Authors: Anna Markland
Ronan dressed hastily, feeling refreshed after bathing. Rhodri had asked him to wait with Conall in the chamber he shared with Rhun and Rhydderch. The twins had softened their attitude towards Conall, especially when the boy proved to be an apt pupil of Rhun’s. He was grateful for the clothes the redheads had given his servant.
Rhodri had also been generous with clothing for Ronan. The roomy shirts fit well, though the sleeves were too short. The doublets and breeches were a mite snug. It was rare to find a man who came close to matching him in height. Appearing before the Earl of Ellesmere in borrowed clothing would not create a good first impression.
How he had taken for granted the fine raiment he had worn as
of Túr MacLachlainn. And what kind of warrior carried no weapon? Still, he should be thankful he was alive and healed thanks to the care lavished on him by these generous Welsh people.
Rhodri strode in, followed by several young boys laden down with shirts, doublets, breeches, boots, and cloaks.
Ronan frowned. “My lord?”
Rhodri chuckled. “I feared your new wardrobe might not arrive from Powwydd in time. Rhonwen has had the tailors and seamstresses working night and day. Don’t stand there gawking, man! Off with your shirt. You too, Conall. Let’s make sure everything fits. My darling Rhonwen even sewed an eye patch to match each doublet!”
Ronan could not express his gratitude as he and Conall stripped off and tried on one finely made piece of clothing after another. Tears welled when he looked at Conall. “Your
would be proud of you, lad. Now you look like a steward’s son.”
Conall sketched a mock bow. “And you, my lord, look more like the
of Túr MacLachlainn than you have for a while.”
Ronan turned to his host. “How can I thank you, Prince Rhodri. I am humbled by your generosity. I have no means to repay you.”
Rhodri waved a dismissive hand. “It’s naught. I wish I could be of more help in your quest to right the wrongs done to you. But at least you will look like the nobleman you are when you meet Ram de Montbryce.”
Ronan felt guiltily relieved that he would now stand proudly beside Rhoni when he met her father.
Rhodri slapped him on the back. “Let’s away to the
. They are waiting to serve the evening meal. You can make a grand entrance in your new finery.”
Rhoni had not brought a great deal of clothing with her, planning originally to be away from home only a short time. She had fussed over what to wear for the evening meal. Rhodri had indicated it would be a more sumptuous occasion since it was to be their farewell banquet. She wanted to honour her host, but did not want to appear richly dressed since Ronan wore borrowed clothing.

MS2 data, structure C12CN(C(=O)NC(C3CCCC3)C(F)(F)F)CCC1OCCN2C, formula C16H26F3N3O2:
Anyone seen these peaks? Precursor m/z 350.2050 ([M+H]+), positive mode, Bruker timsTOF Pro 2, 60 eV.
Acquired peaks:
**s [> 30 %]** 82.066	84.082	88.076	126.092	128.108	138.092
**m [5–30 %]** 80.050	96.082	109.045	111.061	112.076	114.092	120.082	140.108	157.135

His lack of fine clothes did not concern Rhoni, except when she thought of her father’s reaction. Ronan would look like a pauper next to the Earl of Ellesmere and his son.
Lost in her thoughts as she awaited Rhodri’s arrival in the Hall, she fidgeted with the lace cuffs of the gown she had chosen and did not at first notice that a hush had fallen over the assembly. When she looked to the entryway, her mouth fell open.
Ronan’s noble bearing had been obvious from the beginning, even in the ragged clothes in which he had been rescued. Now he strode into the
of Cadair Berwyn every inch the Lord of MacLachlainn Tower.
Her desire for him shook her to the core. Craven cowards had tried to destroy him, this man of steel. She stared at him. He did not smile, but his gaze was for her as he made his way to the dais with Rhodri.
He wants to be sure I approve.
The Prince bowed to her. “My lady Rhoni, you look magnificent.”
She blushed, aware only of how well Ronan’s new doublet fit his broad shoulders. She suspected Rhonwen’s fine hand behind this transformation.
Rhodri took his place and gestured for Ronan to do the same. The lord of MacLachlainn Tower took hold of Rhoni’s hand and brushed a kiss across her knuckles. “Prince Rhodri is right. You are the brightest star in the firmament this evening.”
Rhoni the empty headed ninny would have gushed about his new clothes, but the new Rhoni wanted to appear more mature. She smiled at him. “You look dashing yourself,
He laughed as he sat beside her. Laughed! Her heart leapt into her throat.
He lifted his tankard in salute to Rhodri. “I am indebted to the generous spirit of my Welsh hosts who have provided me and Conall with this fine new raiment.”
Rhoni wanted to throw her arms round Rhodri’s neck in gratitude, but she only nodded in silent thanks.
Rhodri bent close to her ear. “You are welcome.”
As the evening progressed Ronan found he was more at ease than he had been for many sennights. The rich flavour of the roasted venison with its thick gravy reminded him of many of the feasts his family had enjoyed at home, in happier days. The ale flowed freely and soon he was singing along with the Welsh troubadours who entertained them, though he did not understand a word!
Rhodri put a hand on his shoulder. “The lord of MacLachlainn Tower has a fine voice.”
Rhoni grinned her agreement. “He does indeed. I wonder if he would favour us with a song or two from his homeland?”
Ronan loved to sing, had often been called upon to do so in Ireland. A short while ago he would have refused, but that would seem ungrateful. He came to his feet, greeted by encouraging applause and cheers. “Perhaps just one,” he conceded.
He chose the love song. Rhoni would recognize it.
She wiped away a tear as she listened. No matter his determination to give nothing of his heart to a woman, he sang only for her.
His audience sat enthralled by the melodious lilt of his voice, erupting in wild applause and demanding another and another, until he was finally allowed to return to his place.
Rhoni smiled. “You are blushing, my lord.”
Rhodri came to his feet and a hush fell immediately. “I thank you, Lord Ronan, for the gift of your songs. On the morrow you will leave this place for an uncertain future. But, though you look more like a lord now—”
Cheers and echoes of approval rang out.
“—there is yet something you lack.”
Rhodri gestured to a man Ronan recognized as the armourer, who strode forward weighed down by a long object bundled in cloth. He grunted with exertion as he mounted the step to the dais and laid the burden on the trestle. Rhodri left his place to stand in front of the table. He held out his hand to Ronan. “I bid you join me.”
Ronan’s heart was racing. Did the cloth conceal what he suspected it did? Impossible. He came around the table to stand beside his host.
With a flourish, Rhodri removed the covering and with both hands picked up the sword it had protected. He held it out at arm’s length to Ronan. “What is a warrior without a sword?”
Ronan glanced at the armourer standing off to the side, his face glowing with pride in the workmanship. It was merited. The sword Rhodri offered him was finely wrought and long, made for a man of Ronan’s stature. He shook his head. “I do not know what to say, Prince Rhodri. Your gift leaves me speechless.”
“Take it. Master Daffyd made it especially for you.”
Ronan turned to the armourer. “I thank you, Master Daffyd.”
The little man bowed, his round face red.